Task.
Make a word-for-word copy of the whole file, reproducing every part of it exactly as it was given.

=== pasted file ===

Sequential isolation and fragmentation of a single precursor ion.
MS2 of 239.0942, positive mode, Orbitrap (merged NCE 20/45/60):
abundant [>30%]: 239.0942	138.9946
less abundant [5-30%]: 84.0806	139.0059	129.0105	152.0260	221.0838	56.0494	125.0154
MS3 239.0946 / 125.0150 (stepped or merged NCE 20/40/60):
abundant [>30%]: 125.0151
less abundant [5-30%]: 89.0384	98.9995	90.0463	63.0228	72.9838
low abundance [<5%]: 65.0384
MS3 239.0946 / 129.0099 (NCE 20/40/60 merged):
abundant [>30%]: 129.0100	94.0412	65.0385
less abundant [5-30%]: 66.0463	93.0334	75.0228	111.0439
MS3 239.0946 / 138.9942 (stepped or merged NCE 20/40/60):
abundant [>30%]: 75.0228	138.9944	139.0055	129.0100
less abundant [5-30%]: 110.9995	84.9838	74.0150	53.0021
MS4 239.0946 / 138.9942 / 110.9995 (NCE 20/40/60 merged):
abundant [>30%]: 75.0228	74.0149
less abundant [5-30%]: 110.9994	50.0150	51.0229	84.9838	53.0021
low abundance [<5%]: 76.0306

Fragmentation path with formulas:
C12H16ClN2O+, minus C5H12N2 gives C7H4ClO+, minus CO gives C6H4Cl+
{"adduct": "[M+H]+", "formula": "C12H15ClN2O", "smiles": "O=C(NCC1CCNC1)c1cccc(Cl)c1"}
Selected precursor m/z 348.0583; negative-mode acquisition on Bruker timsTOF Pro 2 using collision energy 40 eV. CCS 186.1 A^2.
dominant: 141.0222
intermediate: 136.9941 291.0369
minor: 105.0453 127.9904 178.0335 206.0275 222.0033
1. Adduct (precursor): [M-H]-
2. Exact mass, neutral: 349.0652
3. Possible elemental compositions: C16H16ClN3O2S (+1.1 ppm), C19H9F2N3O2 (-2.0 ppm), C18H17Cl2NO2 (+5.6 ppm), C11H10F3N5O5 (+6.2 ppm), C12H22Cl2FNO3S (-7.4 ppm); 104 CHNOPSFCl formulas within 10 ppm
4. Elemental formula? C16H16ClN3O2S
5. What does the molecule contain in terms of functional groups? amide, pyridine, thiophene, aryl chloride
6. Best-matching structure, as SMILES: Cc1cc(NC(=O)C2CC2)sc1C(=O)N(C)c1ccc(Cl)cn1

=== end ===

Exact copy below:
Sequential isolation and fragmentation of a single precursor ion.
MS2 of 239.0942, positive mode, Orbitrap (merged NCE 20/45/60):
abundant [>30%]: 239.0942	138.9946
less abundant [5-30%]: 84.0806	139.0059	129.0105	152.0260	221.0838	56.0494	125.0154
MS3 239.0946 / 125.0150 (stepped or merged NCE 20/40/60):
abundant [>30%]: 125.0151
less abundant [5-30%]: 89.0384	98.9995	90.0463	63.0228	72.9838
low abundance [<5%]: 65.0384
MS3 239.0946 / 129.0099 (NCE 20/40/60 merged):
abundant [>30%]: 129.0100	94.0412	65.0385
less abundant [5-30%]: 66.0463	93.0334	75.0228	111.0439
MS3 239.0946 / 138.9942 (stepped or merged NCE 20/40/60):
abundant [>30%]: 75.0228	138.9944	139.0055	129.0100
less abundant [5-30%]: 110.9995	84.9838	74.0150	53.0021
MS4 239.0946 / 138.9942 / 110.9995 (NCE 20/40/60 merged):
abundant [>30%]: 75.0228	74.0149
less abundant [5-30%]: 110.9994	50.0150	51.0229	84.9838	53.0021
low abundance [<5%]: 76.0306

Fragmentation path with formulas:
C12H16ClN2O+, minus C5H12N2 gives C7H4ClO+, minus CO gives C6H4Cl+
{"adduct": "[M+H]+", "formula": "C12H15ClN2O", "smiles": "O=C(NCC1CCNC1)c1cccc(Cl)c1"}
Selected precursor m/z 348.0583; negative-mode acquisition on Bruker timsTOF Pro 2 using collision energy 40 eV. CCS 186.1 A^2.
dominant: 141.0222
intermediate: 136.9941 291.0369
minor: 105.0453 127.9904 178.0335 206.0275 222.0033
1. Adduct (precursor): [M-H]-
2. Exact mass, neutral: 349.0652
3. Possible elemental compositions: C16H16ClN3O2S (+1.1 ppm), C19H9F2N3O2 (-2.0 ppm), C18H17Cl2NO2 (+5.6 ppm), C11H10F3N5O5 (+6.2 ppm), C12H22Cl2FNO3S (-7.4 ppm); 104 CHNOPSFCl formulas within 10 ppm
4. Elemental formula? C16H16ClN3O2S
5. What does the molecule contain in terms of functional groups? amide, pyridine, thiophene, aryl chloride
6. Best-matching structure, as SMILES: Cc1cc(NC(=O)C2CC2)sc1C(=O)N(C)c1ccc(Cl)cn1